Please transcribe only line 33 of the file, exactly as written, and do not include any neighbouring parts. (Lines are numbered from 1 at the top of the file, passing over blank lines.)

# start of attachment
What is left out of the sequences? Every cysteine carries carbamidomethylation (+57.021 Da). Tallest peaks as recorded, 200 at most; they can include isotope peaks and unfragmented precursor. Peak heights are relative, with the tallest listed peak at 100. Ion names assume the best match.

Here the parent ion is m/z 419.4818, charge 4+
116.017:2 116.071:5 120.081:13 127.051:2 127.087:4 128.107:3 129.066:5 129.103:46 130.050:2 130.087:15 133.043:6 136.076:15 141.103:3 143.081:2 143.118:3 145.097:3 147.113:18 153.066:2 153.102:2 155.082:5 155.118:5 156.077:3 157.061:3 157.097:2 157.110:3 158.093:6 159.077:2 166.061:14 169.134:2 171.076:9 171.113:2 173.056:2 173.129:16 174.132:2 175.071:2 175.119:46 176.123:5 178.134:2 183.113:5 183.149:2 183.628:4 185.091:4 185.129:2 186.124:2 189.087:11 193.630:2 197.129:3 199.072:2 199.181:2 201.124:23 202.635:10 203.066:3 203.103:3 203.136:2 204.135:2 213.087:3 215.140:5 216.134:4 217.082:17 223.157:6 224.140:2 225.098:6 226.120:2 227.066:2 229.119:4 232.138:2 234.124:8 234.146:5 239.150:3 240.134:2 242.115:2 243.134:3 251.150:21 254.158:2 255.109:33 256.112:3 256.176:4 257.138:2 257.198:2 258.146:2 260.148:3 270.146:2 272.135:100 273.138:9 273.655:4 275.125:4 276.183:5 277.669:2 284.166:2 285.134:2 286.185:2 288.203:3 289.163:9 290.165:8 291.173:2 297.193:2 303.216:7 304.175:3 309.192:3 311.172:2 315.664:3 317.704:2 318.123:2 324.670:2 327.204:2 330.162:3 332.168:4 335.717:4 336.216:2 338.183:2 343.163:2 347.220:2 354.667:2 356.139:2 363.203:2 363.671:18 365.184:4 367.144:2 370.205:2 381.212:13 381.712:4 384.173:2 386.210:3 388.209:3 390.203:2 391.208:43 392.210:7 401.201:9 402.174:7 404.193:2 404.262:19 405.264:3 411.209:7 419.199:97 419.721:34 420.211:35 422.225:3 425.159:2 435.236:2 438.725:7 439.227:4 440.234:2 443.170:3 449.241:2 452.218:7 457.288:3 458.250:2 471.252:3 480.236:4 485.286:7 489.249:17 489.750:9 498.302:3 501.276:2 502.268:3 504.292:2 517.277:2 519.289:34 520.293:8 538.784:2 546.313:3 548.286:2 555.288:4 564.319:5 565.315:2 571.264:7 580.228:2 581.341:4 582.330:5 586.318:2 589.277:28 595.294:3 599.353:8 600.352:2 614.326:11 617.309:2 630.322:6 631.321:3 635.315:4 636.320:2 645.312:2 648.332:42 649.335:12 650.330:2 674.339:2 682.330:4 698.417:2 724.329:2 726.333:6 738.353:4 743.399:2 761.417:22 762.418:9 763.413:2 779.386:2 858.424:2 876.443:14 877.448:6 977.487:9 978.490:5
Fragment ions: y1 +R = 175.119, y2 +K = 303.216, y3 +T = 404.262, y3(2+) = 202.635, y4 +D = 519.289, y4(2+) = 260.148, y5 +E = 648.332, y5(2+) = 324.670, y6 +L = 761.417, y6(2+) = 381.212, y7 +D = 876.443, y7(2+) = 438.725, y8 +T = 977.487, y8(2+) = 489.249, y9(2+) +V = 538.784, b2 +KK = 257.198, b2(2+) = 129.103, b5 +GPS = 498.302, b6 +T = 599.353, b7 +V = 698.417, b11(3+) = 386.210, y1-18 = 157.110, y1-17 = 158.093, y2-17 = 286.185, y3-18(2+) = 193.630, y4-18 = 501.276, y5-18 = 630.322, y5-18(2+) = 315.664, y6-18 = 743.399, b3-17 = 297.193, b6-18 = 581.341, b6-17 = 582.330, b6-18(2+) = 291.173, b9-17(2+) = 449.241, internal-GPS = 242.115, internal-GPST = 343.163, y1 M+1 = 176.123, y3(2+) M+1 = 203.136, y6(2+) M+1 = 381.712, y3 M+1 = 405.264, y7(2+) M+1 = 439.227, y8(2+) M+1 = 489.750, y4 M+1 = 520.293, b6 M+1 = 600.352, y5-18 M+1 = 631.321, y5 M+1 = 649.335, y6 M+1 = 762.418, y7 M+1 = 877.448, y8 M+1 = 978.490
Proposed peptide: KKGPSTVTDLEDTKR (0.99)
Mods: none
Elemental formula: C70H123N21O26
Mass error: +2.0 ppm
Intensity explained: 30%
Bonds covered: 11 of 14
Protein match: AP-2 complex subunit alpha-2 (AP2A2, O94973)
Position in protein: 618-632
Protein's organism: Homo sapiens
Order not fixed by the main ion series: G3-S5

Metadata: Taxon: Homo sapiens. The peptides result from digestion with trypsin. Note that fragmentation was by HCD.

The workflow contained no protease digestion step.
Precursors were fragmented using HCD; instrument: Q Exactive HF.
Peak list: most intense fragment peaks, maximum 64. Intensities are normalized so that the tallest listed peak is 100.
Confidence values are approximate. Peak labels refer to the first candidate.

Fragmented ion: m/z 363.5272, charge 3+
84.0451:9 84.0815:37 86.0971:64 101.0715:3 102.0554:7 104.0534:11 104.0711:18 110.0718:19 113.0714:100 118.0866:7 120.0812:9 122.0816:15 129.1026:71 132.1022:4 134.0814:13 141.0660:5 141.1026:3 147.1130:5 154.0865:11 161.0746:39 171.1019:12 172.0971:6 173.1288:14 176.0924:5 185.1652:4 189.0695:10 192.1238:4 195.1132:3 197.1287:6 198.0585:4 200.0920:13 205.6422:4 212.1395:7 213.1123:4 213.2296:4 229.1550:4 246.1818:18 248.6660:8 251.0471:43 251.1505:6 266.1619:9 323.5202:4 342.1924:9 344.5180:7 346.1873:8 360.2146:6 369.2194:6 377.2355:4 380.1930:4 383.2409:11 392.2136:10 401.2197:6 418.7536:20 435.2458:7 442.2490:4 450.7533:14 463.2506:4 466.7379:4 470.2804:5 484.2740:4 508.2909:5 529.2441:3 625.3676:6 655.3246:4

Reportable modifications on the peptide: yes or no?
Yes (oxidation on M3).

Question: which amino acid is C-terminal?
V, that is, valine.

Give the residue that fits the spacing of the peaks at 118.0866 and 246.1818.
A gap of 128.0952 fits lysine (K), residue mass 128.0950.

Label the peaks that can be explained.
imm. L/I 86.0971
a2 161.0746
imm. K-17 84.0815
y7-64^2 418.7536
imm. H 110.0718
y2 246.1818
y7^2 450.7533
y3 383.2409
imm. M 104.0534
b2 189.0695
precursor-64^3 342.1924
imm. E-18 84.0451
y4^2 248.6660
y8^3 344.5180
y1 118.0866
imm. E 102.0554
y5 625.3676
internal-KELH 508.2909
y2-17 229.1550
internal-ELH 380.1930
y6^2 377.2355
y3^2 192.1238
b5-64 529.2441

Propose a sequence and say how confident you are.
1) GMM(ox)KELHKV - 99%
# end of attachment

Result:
imm. H 110.0718